These mind-sets have happened on many occasions throughout my 44 years—some for good reason (like the time I was shot at by my friend’s crazy neighbor or after my father’s suicide) and some for lesser seeming reasons (such as when I have become weighed down and could not get out of bed to save my life). No matter what the reason, my body’s physical reaction has been similar, and I know other people who can relate.
I have learned some tricks along the way to ease the pain of these frozen feelings: Yes, I have been to therapy (a lot) and have read many books on dealing with how to dig my way out of the holes that I feel stuck in or situations I feel threatened by.
Here is what I learned:
1. When I am in Complete Emotional Overwhelm.
I get this way more often than I care to admit. Some days, even getting out of bed or taking a shower feels like a huge chore. So, there I sit, frozen in my own self appointed jail cell called my bed.
This usually happens when I haven’t had enough sleep, am hungry, or have been over committing myself.
When I feel this way, I tell myself that my thoughts are only temporary visitors and that I will feel differently in the future. This actually helps at times as I know that change is really the only thing in life that can be absolutely counted on, and I feel death is just a change.
Sometimes talking with a good friend or family member can help as well.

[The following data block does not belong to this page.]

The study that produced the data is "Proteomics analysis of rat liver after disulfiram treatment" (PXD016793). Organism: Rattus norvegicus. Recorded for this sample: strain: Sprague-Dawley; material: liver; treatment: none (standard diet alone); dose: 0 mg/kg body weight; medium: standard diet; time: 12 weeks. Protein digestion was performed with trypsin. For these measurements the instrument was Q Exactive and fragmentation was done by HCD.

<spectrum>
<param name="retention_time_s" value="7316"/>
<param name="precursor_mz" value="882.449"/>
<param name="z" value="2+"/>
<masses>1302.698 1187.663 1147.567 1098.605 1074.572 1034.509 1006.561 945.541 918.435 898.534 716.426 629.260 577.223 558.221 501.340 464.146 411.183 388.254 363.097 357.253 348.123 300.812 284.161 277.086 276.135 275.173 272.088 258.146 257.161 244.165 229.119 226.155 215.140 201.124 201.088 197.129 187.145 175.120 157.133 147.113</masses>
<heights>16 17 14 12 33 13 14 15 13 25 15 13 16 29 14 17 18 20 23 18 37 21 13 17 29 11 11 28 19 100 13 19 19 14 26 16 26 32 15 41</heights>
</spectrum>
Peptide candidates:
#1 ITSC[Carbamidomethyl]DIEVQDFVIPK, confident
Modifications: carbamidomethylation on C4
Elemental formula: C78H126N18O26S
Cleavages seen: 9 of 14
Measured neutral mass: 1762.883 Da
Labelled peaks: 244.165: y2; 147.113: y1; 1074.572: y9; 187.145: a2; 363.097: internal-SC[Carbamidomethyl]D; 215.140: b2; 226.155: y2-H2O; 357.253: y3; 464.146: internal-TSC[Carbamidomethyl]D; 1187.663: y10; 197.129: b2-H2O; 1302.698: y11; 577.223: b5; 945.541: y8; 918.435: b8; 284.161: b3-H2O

Having contact with a loved one that can talk us down out of our frenzy and tell us to take care of ourselves or simply that they care about us is invaluable and gives us the feeling that we are not alone and are loved even with our imperfections.
2. Big, Unappealing Projects that Need to Be Finished.
This is a really hard one for me to deal with.
For example—I look around my messy room and know that it needs to be organized, but I can’t find a starting point, so I just don’t begin at all and shut the idea out of my mind as it is just too overwhelming.
This happens with paying bills, sending out holiday cards, exercising, doing laundry, running errands, and packing for a vacation, etc. Maybe it’s just me who gets undone by doing these seemingly easy tasks, but I hear that this is a fairly common affliction.
When I am in a predicament like one of these, the most helpful practice that I can do is to write a list and break down what seems to be a gargantuan task into smaller ones—such as: file bills, do one load of laundry, or clean out a single drawer or shelf in the linen closet.